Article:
Digitising a business process to eliminate 'wet' signatures: National Archives of Australia

Introduction

The National Archives of Australia is responsible for promoting the Government’s Digital Transition Policy, which requires the Australian Government to create and keep its records in digital form for efficiency purposes. Like other agencies, the Archives is facing the challenge of transitioning its business into digital processes. In 2012, the Archives adopted a risk-based approach when it digitised the authorisation of records authorities. This initiative enabled the Archives to eliminate the need for hard copies and 'wet' signatures.

The agency

The Archives has legislative responsibility for information and records management within the Australian Government. This includes providing direction to Australian Government agencies concerning the retention and disposal of their business information. The Archives also preserves, provides access to and encourages the use of the most valuable Commonwealth records.

The business case

The Archives issues legal instruments known as records authorities. These give Government agencies permission to legally destroy Commonwealth records once they are no longer needed. They also identify records of enduring value for transfer to the Archives. Until recently records authorities were authorised by the Archives’ Director-General with a 'wet' signature.

Continuing unnecessarily to use a paper-based process was inconsistent with the Archives' commitment to digital transition in the Australian Government. In addition, several practical advantages were identified in digitising this process. These included giving the Archives experience in digitising business processes to help it develop its advice and simplifying the publication of records authorities. The Archives' Director-General was also keen to make use of already available technology to digitise the authorisation process.

Risks and mitigation

The requirement for a physical signature is often cited as an obstacle to fully digitising work processes, and there was a perception that removing the 'wet' signature from a records authority could invalidate the authorisation. This risk was mitigated by reviewing relevant legislation to determine the legislative requirement for authorisations. The Electronic Transactions Act 1999 confirmed that authorisations could be provided digitally, subject to certain conditions and as long as the authorisation could be verified as coming from the appropriate person or their delegate. The authorisation requirements of the Archives Act 1983 and its regulations were also met by the proposed digital process and associated procedures.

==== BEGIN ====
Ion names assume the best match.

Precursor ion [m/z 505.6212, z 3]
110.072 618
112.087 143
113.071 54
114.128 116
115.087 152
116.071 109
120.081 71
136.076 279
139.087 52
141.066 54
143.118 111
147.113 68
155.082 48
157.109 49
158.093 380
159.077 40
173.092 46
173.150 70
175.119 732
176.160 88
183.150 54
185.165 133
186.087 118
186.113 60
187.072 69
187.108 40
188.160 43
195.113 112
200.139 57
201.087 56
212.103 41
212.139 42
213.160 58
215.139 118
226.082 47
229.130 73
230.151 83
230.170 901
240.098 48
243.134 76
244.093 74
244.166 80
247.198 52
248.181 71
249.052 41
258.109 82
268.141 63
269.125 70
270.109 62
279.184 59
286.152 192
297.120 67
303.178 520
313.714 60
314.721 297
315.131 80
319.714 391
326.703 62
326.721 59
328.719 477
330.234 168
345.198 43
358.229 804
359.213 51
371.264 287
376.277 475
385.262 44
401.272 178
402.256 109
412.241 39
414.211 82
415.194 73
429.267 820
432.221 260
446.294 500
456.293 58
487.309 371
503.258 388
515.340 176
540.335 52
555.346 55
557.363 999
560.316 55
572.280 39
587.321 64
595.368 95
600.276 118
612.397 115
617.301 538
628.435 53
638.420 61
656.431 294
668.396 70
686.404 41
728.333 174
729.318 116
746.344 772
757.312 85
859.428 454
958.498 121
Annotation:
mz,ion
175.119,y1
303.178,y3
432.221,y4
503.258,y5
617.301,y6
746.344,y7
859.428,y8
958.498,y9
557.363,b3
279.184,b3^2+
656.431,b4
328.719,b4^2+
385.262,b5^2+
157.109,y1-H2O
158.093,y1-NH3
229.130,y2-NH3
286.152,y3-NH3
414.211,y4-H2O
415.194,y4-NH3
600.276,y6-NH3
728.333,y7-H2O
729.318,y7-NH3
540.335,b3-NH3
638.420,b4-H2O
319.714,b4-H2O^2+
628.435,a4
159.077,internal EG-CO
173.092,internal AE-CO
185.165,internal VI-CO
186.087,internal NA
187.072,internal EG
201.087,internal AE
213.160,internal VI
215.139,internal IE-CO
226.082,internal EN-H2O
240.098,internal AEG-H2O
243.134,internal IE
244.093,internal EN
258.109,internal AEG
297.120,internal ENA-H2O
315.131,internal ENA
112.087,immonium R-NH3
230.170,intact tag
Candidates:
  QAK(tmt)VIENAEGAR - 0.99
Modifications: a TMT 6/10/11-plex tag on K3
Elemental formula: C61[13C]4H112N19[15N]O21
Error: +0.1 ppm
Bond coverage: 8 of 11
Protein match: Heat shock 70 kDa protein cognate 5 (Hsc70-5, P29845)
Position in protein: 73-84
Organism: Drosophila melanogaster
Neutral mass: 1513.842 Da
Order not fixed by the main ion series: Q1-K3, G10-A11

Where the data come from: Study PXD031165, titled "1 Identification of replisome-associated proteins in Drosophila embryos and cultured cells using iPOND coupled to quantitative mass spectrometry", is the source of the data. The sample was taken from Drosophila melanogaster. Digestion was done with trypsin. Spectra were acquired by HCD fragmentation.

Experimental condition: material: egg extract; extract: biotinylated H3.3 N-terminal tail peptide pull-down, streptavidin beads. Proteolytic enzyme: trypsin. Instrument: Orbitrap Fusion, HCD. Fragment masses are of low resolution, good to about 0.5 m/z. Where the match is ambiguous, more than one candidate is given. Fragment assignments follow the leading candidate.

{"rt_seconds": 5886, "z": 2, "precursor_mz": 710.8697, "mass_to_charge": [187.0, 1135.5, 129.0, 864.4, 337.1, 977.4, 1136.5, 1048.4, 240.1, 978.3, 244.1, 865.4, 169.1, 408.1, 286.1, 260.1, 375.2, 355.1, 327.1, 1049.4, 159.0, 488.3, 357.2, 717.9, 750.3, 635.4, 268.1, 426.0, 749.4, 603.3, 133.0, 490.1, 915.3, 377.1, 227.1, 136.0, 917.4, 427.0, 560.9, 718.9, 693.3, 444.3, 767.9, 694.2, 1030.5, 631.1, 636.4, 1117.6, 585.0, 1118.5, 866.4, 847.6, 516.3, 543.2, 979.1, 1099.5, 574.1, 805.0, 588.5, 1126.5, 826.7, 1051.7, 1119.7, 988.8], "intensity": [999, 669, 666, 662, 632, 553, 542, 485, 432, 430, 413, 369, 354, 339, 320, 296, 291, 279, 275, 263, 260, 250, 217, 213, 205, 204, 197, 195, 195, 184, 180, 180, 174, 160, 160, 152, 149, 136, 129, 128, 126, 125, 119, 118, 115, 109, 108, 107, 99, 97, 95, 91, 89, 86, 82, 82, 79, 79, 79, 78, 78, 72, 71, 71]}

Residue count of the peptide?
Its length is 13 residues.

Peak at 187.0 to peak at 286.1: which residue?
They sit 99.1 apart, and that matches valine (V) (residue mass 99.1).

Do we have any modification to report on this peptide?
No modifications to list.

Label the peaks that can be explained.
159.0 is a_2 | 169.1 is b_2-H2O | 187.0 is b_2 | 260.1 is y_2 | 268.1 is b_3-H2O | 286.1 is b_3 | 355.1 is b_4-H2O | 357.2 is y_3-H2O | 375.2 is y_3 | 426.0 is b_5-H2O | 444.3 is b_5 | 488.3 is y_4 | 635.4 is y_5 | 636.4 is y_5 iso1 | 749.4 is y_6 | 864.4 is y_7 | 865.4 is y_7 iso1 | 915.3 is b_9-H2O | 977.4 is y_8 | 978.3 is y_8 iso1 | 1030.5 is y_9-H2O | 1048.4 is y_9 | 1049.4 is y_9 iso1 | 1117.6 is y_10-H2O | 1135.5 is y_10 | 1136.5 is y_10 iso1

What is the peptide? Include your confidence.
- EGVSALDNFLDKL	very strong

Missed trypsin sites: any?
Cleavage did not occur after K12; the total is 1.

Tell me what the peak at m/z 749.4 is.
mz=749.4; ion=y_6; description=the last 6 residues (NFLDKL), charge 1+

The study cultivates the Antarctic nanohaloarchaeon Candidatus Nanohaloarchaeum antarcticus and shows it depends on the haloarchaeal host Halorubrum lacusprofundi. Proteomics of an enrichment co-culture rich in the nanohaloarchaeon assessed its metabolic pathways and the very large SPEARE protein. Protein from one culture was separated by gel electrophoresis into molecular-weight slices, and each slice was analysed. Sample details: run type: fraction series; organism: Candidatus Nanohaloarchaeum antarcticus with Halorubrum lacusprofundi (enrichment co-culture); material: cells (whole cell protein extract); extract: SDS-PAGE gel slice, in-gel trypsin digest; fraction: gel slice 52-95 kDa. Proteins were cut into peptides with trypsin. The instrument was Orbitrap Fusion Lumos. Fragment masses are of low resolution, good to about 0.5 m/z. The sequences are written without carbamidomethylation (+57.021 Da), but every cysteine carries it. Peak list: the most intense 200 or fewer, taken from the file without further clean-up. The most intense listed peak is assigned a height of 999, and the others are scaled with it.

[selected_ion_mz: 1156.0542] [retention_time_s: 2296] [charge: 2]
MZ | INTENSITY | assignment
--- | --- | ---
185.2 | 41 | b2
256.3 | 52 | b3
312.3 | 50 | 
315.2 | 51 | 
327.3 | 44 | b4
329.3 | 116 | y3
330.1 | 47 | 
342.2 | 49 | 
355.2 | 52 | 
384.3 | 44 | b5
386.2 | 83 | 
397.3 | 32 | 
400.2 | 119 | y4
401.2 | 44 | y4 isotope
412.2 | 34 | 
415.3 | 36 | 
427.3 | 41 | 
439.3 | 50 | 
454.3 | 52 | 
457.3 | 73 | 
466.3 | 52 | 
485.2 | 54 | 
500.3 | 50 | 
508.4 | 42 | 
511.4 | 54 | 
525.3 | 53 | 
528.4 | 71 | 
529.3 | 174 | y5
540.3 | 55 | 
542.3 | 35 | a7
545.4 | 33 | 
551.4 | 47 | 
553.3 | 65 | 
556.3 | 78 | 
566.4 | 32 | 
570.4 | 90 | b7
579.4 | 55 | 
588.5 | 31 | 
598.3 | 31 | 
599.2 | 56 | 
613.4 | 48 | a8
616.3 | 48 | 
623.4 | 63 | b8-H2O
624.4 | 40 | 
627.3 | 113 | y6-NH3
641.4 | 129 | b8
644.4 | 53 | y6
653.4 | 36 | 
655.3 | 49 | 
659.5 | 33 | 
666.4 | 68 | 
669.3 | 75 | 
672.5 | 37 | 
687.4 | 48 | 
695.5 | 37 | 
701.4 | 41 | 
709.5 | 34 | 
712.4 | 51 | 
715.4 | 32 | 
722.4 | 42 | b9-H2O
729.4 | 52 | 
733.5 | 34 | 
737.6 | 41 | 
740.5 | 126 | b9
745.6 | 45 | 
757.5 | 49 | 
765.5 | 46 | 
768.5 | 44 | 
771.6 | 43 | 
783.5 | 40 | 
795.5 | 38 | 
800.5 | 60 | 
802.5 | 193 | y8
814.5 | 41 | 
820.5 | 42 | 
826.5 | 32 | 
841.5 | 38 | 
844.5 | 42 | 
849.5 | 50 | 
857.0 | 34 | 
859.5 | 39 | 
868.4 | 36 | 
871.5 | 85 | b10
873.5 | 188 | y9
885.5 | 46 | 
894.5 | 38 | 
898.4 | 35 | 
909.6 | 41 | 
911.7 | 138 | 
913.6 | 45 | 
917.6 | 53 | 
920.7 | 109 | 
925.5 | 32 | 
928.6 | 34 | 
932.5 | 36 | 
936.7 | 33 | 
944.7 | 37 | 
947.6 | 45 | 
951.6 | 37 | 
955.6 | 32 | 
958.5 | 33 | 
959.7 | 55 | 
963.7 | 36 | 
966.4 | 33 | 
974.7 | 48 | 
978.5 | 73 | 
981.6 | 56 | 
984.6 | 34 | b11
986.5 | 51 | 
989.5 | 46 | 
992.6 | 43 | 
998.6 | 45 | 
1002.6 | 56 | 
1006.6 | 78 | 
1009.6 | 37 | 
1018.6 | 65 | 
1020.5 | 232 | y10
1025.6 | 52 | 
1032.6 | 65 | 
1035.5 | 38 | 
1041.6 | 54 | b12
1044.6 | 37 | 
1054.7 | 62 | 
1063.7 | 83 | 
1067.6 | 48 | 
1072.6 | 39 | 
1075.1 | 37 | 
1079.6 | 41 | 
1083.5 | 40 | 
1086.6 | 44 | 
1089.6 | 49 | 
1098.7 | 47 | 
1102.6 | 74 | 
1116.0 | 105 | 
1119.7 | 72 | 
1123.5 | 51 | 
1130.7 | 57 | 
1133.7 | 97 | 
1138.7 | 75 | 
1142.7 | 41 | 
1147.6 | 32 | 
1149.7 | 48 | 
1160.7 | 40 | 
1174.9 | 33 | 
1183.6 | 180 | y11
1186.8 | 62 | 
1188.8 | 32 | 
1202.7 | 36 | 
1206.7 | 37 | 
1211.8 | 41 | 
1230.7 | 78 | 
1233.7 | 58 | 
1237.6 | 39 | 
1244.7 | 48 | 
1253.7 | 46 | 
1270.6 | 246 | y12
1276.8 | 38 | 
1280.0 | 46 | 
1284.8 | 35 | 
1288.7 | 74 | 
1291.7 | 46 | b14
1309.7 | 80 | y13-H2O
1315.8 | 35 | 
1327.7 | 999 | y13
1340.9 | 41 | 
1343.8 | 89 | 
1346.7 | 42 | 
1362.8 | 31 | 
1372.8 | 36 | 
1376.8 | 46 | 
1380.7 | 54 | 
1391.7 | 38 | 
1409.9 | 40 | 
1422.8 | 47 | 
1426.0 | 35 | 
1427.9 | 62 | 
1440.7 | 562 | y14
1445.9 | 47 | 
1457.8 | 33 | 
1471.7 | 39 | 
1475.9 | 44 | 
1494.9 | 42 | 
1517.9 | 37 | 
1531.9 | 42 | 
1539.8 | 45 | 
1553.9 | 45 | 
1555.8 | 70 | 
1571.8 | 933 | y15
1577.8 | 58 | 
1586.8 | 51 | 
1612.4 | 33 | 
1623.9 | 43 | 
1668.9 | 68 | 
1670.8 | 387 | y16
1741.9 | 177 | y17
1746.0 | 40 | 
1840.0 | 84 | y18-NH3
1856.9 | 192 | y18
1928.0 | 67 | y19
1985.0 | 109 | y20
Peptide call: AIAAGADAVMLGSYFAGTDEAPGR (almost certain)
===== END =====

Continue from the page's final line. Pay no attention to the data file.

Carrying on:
The risk of authorisation not coming from the appropriate person was mitigated by the Archives' existing ICT and security policies and procedures, including the use of secure passwords and personalised email accounts. The general risk of the unavailability or failure of technology was mitigated by the ability to revert to paper processes.

The business case for digital transition of the process was quickly accepted as it had strong support from the highest level of management and the operational area concerned.

Development and implementation

A number of technical options for digitising authorisation were investigated. Initially the process was digitised through the exchange of emails and the capture of records in the electronic document and records management system (EDRMS). Ultimately, the Archives took advantage of existing technology and processes. EDRMS workflow tracking is now used to notify staff of actions needed to perform and to record completed actions, including the electronic authorisation of the final records authority. The Archives electronically notifies agencies following authorisation and publishes authorised records authorities on its website.

Digitising this process has helped the Archives meet the requirements of the Government's Digital Transition Policy, simplified the records authority publication and notification process, given the Archives further experience in digitising business processes and created new options for issuing and publishing records authorities in the future.

Other case studies

Case study 1: Transition to digital information management: Australian Communications and Media Authority

Case study 2: Improved digital information and records system results in savings, major business efficiencies and good user acceptance: Australian National Audit Office

Case study 3: How $150,000 was saved in one year by transitioning to digital records management in one business area: Department of Education, Employment and Workplace Relations

Copyright National Archives of Australia 2017